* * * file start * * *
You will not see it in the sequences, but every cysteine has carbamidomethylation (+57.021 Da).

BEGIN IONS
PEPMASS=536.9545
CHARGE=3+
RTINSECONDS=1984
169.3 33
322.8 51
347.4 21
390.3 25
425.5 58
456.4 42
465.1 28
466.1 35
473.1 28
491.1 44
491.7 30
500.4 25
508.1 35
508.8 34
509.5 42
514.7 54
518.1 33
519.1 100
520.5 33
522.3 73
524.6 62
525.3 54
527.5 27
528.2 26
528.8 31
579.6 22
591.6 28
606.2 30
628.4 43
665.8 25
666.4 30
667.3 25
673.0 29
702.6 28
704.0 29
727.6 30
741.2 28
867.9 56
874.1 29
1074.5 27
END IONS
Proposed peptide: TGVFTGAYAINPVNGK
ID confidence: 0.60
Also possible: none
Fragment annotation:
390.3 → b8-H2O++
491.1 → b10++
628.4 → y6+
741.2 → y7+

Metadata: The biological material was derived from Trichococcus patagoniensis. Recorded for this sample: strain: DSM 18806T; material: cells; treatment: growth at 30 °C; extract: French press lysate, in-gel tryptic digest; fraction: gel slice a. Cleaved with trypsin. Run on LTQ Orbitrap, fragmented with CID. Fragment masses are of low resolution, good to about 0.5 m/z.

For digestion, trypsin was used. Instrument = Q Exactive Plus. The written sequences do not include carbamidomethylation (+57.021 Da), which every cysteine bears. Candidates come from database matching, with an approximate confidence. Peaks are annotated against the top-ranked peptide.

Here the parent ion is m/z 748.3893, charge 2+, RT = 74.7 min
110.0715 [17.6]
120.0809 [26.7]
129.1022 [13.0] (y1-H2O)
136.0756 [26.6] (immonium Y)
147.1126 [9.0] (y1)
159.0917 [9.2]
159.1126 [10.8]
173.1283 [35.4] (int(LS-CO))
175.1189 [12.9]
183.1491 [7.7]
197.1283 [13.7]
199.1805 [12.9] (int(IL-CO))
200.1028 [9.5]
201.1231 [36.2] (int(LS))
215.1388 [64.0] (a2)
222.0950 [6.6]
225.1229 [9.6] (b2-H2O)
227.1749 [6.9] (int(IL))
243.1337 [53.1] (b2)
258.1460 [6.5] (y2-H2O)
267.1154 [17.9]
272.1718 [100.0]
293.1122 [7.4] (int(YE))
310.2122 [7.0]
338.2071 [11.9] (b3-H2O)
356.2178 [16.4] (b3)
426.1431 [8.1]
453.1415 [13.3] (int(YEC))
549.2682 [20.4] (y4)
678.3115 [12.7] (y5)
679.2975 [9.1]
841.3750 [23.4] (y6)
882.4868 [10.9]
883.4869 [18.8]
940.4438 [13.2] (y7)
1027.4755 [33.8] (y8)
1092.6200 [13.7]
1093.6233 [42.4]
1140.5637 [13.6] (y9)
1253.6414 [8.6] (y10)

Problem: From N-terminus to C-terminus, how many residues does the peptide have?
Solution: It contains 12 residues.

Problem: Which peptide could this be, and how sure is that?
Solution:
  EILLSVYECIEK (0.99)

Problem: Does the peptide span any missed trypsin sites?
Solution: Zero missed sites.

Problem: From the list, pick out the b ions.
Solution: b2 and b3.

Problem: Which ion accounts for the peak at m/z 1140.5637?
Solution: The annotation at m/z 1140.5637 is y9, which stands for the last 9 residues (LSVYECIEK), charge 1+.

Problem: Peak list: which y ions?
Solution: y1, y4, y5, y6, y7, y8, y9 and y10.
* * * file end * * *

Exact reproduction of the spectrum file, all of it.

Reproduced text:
You will not see it in the sequences, but every cysteine has carbamidomethylation (+57.021 Da).

BEGIN IONS
PEPMASS=536.9545
CHARGE=3+
RTINSECONDS=1984
169.3 33
322.8 51
347.4 21
390.3 25
425.5 58
456.4 42
465.1 28
466.1 35
473.1 28
491.1 44
491.7 30
500.4 25
508.1 35
508.8 34
509.5 42
514.7 54
518.1 33
519.1 100
520.5 33
522.3 73
524.6 62
525.3 54
527.5 27
528.2 26
528.8 31
579.6 22
591.6 28
606.2 30
628.4 43
665.8 25
666.4 30
667.3 25
673.0 29
702.6 28
704.0 29
727.6 30
741.2 28
867.9 56
874.1 29
1074.5 27
END IONS
Proposed peptide: TGVFTGAYAINPVNGK
ID confidence: 0.60
Also possible: none
Fragment annotation:
390.3 → b8-H2O++
491.1 → b10++
628.4 → y6+
741.2 → y7+

Metadata: The biological material was derived from Trichococcus patagoniensis. Recorded for this sample: strain: DSM 18806T; material: cells; treatment: growth at 30 °C; extract: French press lysate, in-gel tryptic digest; fraction: gel slice a. Cleaved with trypsin. Run on LTQ Orbitrap, fragmented with CID. Fragment masses are of low resolution, good to about 0.5 m/z.

For digestion, trypsin was used. Instrument = Q Exactive Plus. The written sequences do not include carbamidomethylation (+57.021 Da), which every cysteine bears. Candidates come from database matching, with an approximate confidence. Peaks are annotated against the top-ranked peptide.

Here the parent ion is m/z 748.3893, charge 2+, RT = 74.7 min
110.0715 [17.6]
120.0809 [26.7]
129.1022 [13.0] (y1-H2O)
136.0756 [26.6] (immonium Y)
147.1126 [9.0] (y1)
159.0917 [9.2]
159.1126 [10.8]
173.1283 [35.4] (int(LS-CO))
175.1189 [12.9]
183.1491 [7.7]
197.1283 [13.7]
199.1805 [12.9] (int(IL-CO))
200.1028 [9.5]
201.1231 [36.2] (int(LS))
215.1388 [64.0] (a2)
222.0950 [6.6]
225.1229 [9.6] (b2-H2O)
227.1749 [6.9] (int(IL))
243.1337 [53.1] (b2)
258.1460 [6.5] (y2-H2O)
267.1154 [17.9]
272.1718 [100.0]
293.1122 [7.4] (int(YE))
310.2122 [7.0]
338.2071 [11.9] (b3-H2O)
356.2178 [16.4] (b3)
426.1431 [8.1]
453.1415 [13.3] (int(YEC))
549.2682 [20.4] (y4)
678.3115 [12.7] (y5)
679.2975 [9.1]
841.3750 [23.4] (y6)
882.4868 [10.9]
883.4869 [18.8]
940.4438 [13.2] (y7)
1027.4755 [33.8] (y8)
1092.6200 [13.7]
1093.6233 [42.4]
1140.5637 [13.6] (y9)
1253.6414 [8.6] (y10)

Problem: From N-terminus to C-terminus, how many residues does the peptide have?
Solution: It contains 12 residues.

Problem: Which peptide could this be, and how sure is that?
Solution:
  EILLSVYECIEK (0.99)

Problem: Does the peptide span any missed trypsin sites?
Solution: Zero missed sites.

Problem: From the list, pick out the b ions.
Solution: b2 and b3.

Problem: Which ion accounts for the peak at m/z 1140.5637?
Solution: The annotation at m/z 1140.5637 is y9, which stands for the last 9 residues (LSVYECIEK), charge 1+.

Problem: Peak list: which y ions?
Solution: y1, y4, y5, y6, y7, y8, y9 and y10.